New Opportunities in Health Care for the Information Age

Posted by on Fri, Dec 26, 2014

healthcare informatics

We are quick to pigeonhole individuals into the best careers for their personality: are you good at explaining things? You should be a teacher! Empathetic and a good listener? Then be a psychologist! Really good with computers and technology? Engineering is the field for you!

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Contrary to popular belief, however, the rapid movement of technology is blurring the lines between lots of fields and their respective careers, meaning you have a lot more (and more exciting) options to make your skills and personality feel at home. And all those traits listed above? Today, they could easily describe the same career path: health care.

The biggest change impacting health care today is not the Affordable Care Act, nor the aging of Baby Boomers, or even the critical shortage of nurses and physicians. It is something called “Patient-Centered Care,” and it presents a wealth of opportunities in health care fields for you to find incredibly rewarding careers.

Custom Care Through Informatics

There is already a wide variety of different specialties in Healthcare Informatics, but the essence of the discipline is actually quite simple. Instead of managing medical records hand-written on paper and storing them in enormous, disorganized filing centers, hospitals are embracing the digital revolution and going digital.

Electronic Medical Records, or EMRs, present a whole host of exciting possibilities—by giving everyone from the receptionist, to the nurse, to the physician, to the surgeon, and even the patient access to the same digital records, patient outcomes can be significantly improved.

[Learn more about health science degrees in information technology.]

Getting Involved

While hospitals could just hire tech specialists to come in and oversee the transition to EMRs, they would much prefer to have their clinical staff trained in informatics. Nurses cross-trained or specializing in informatics are also taking priority for salary increases and cost-of-living adjustments, meaning they can count on getting rewarded for their knowledge and skills. Clinical staff will continue to work more closely with IT staff as the technology advances, so it is critical to develop some fluency and familiarity with informatics now. Saving your potential employer the trouble of having to train you from square one will make you much more attractive after graduation.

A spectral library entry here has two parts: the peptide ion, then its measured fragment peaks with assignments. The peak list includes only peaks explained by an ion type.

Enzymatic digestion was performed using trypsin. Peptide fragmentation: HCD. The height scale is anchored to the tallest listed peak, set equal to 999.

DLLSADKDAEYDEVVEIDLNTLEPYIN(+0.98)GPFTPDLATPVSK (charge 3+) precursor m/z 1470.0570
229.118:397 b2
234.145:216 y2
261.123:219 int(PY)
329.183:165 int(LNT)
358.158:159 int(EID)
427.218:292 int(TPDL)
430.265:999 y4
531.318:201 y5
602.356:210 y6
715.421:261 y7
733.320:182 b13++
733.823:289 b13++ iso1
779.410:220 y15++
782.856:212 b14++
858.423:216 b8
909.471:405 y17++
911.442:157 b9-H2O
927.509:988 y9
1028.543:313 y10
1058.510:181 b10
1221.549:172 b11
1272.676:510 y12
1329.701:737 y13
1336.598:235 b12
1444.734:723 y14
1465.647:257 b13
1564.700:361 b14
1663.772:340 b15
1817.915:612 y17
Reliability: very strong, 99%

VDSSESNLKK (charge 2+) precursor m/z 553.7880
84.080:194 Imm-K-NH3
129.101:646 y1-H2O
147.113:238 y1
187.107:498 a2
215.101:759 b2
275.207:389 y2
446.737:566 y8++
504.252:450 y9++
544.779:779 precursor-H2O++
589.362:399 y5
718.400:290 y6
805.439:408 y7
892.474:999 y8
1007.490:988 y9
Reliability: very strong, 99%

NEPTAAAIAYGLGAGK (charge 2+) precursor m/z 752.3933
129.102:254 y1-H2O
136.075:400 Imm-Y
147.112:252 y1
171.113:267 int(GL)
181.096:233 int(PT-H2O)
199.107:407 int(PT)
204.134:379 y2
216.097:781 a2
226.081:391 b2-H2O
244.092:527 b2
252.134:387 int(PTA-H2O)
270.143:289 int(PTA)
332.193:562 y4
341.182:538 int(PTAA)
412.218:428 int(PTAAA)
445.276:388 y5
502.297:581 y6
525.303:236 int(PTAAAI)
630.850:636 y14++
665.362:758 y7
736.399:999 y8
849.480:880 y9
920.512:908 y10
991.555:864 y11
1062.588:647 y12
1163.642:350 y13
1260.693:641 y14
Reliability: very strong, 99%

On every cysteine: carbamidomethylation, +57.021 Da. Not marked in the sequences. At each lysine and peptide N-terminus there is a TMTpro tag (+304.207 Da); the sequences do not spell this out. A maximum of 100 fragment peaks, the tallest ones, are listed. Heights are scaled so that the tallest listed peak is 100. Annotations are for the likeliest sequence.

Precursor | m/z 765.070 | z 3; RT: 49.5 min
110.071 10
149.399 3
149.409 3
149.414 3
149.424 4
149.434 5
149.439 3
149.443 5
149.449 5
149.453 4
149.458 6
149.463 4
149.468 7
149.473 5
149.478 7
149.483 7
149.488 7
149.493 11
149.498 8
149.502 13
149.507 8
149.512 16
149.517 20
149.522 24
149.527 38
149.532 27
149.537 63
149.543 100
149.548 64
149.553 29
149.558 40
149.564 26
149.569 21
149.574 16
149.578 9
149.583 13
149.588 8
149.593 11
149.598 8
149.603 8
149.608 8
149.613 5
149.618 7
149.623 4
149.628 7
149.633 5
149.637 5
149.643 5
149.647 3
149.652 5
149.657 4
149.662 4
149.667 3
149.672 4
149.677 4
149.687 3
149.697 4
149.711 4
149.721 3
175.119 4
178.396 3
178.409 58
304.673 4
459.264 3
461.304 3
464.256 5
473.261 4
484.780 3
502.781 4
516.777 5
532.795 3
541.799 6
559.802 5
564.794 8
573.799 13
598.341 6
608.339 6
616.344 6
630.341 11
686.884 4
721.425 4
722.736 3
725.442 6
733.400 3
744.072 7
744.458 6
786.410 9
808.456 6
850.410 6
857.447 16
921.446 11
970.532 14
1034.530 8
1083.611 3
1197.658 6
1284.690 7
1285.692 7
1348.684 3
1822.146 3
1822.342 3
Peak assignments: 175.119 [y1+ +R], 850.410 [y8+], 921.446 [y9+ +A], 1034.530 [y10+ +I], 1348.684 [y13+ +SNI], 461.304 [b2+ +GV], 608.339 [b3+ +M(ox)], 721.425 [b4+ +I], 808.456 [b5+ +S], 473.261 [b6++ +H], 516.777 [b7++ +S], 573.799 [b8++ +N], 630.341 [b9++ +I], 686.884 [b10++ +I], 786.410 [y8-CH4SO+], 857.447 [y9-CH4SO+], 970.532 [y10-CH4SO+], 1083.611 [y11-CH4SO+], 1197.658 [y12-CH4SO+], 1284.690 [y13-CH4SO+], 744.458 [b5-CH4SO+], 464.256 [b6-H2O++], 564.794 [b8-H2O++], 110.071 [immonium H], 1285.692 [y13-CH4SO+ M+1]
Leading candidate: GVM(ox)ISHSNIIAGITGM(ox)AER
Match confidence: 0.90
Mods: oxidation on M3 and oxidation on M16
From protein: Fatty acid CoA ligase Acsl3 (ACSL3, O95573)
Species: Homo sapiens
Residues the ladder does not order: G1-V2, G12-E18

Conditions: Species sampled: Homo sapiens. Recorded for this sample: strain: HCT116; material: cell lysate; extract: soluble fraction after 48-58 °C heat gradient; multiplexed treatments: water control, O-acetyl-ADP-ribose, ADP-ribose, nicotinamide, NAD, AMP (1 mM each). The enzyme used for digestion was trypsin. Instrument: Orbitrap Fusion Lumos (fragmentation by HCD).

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Knowledge is Power

The rising demand for a personalized patient experience is especially visible in maternity wards. Women and families are seeking an opportunity to have access to more information, so they can make more of the decisions in their delivery. To this end, they are increasingly enlisting the aid of nursing midwifes to receive more attentive care, to avoid unnecessary cesareans, and better ensure the safety and success of their deliveries. This new emphasis on patient decision-making and engagement is raising demand for (and the value of) these nursing specializations.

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Reading the Label

Informatics and EMRs also bring patients closer to their pharmacies, with apps and programs that allow them to track dosage, monitor side effects, and even remotely request refills through their mobile devices. Between an aging population, the explosion of different medications, and the hazards of potential side effects, it is easy for patients to get overwhelmed and intimidated when it comes to mediation therapy. But new platforms for managing the entire process are helping demystify the world of pharmaceuticals.

Better communication and engagement with their medication therapists can mean millions of adverse reactions and unnecessary scripts can be avoided entirely, saving money for patients and hospitals. It is a field in high demand among patients and hospitals alike.

Law of the Land

While many hospitals and smaller clinics have been updating and implementing their EMR systems voluntarily, new federal incentive programs have been developed to further drive the switch. This means healthcare providers must work more closely than ever with their IT departments, and better instruct their patients on new information platforms, in order to receive Medicaid and Medicare payments.

With the federal government officially endorsing the move to digital, it is safe to say that an investment in informatics education now will continue to pay for years to come.

A Brave New World

Even as more hospitals jump on board with the move toward patient-centered care and away from disease-centered treatment, the field of informatics is still in its infancy. The resulting premium on cross-trained and specialized healthcare workers provides a great way to take advantage of your own interests and skills, while making yourself more competitive and valuable to employers at the same time.

health care study in the information ageEdgar Wilson grew up in Oregon before moving to the East Coast for college. He studied International Relations and Conflict Resolution at Amherst College, which has led him through various fields ranging from local politics to international marketing to broadcast journalism. He is currently back West working as a marketing consultant and freelance writer.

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